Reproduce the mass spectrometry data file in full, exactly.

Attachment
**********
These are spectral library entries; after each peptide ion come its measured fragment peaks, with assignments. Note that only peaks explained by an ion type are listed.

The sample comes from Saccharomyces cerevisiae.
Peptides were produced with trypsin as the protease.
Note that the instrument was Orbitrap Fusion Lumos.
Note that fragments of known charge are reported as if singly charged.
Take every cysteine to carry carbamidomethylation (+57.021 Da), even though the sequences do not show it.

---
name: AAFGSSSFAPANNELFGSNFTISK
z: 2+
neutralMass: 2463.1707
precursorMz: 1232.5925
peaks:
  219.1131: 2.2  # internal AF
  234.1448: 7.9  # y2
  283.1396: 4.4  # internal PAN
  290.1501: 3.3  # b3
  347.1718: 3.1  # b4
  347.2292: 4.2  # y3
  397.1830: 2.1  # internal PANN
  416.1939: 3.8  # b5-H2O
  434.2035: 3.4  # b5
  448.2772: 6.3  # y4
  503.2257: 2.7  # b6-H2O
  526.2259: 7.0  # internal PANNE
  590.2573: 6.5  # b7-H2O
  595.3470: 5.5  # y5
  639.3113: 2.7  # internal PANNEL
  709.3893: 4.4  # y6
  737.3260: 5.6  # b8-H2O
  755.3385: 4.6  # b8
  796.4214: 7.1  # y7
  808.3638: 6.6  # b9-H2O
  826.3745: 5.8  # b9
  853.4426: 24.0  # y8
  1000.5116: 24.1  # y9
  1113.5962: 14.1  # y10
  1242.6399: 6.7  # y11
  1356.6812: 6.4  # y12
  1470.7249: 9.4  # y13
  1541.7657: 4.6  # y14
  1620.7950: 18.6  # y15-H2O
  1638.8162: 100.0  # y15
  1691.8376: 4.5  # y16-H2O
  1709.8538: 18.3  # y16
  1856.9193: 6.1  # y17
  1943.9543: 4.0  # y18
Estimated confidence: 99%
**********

These are spectral library entries; after each peptide ion come its measured fragment peaks, with assignments. Note that only peaks explained by an ion type are listed.

The sample comes from Saccharomyces cerevisiae.
Peptides were produced with trypsin as the protease.
Note that the instrument was Orbitrap Fusion Lumos.
Note that fragments of known charge are reported as if singly charged.
Take every cysteine to carry carbamidomethylation (+57.021 Da), even though the sequences do not show it.

---
name: AAFGSSSFAPANNELFGSNFTISK
z: 2+
neutralMass: 2463.1707
precursorMz: 1232.5925
peaks:
  219.1131: 2.2  # internal AF
  234.1448: 7.9  # y2
  283.1396: 4.4  # internal PAN
  290.1501: 3.3  # b3
  347.1718: 3.1  # b4
  347.2292: 4.2  # y3
  397.1830: 2.1  # internal PANN
  416.1939: 3.8  # b5-H2O
  434.2035: 3.4  # b5
  448.2772: 6.3  # y4
  503.2257: 2.7  # b6-H2O
  526.2259: 7.0  # internal PANNE
  590.2573: 6.5  # b7-H2O
  595.3470: 5.5  # y5
  639.3113: 2.7  # internal PANNEL
  709.3893: 4.4  # y6
  737.3260: 5.6  # b8-H2O
  755.3385: 4.6  # b8
  796.4214: 7.1  # y7
  808.3638: 6.6  # b9-H2O
  826.3745: 5.8  # b9
  853.4426: 24.0  # y8
  1000.5116: 24.1  # y9
  1113.5962: 14.1  # y10
  1242.6399: 6.7  # y11
  1356.6812: 6.4  # y12
  1470.7249: 9.4  # y13
  1541.7657: 4.6  # y14
  1620.7950: 18.6  # y15-H2O
  1638.8162: 100.0  # y15
  1691.8376: 4.5  # y16-H2O
  1709.8538: 18.3  # y16
  1856.9193: 6.1  # y17
  1943.9543: 4.0  # y18
Estimated confidence: 99%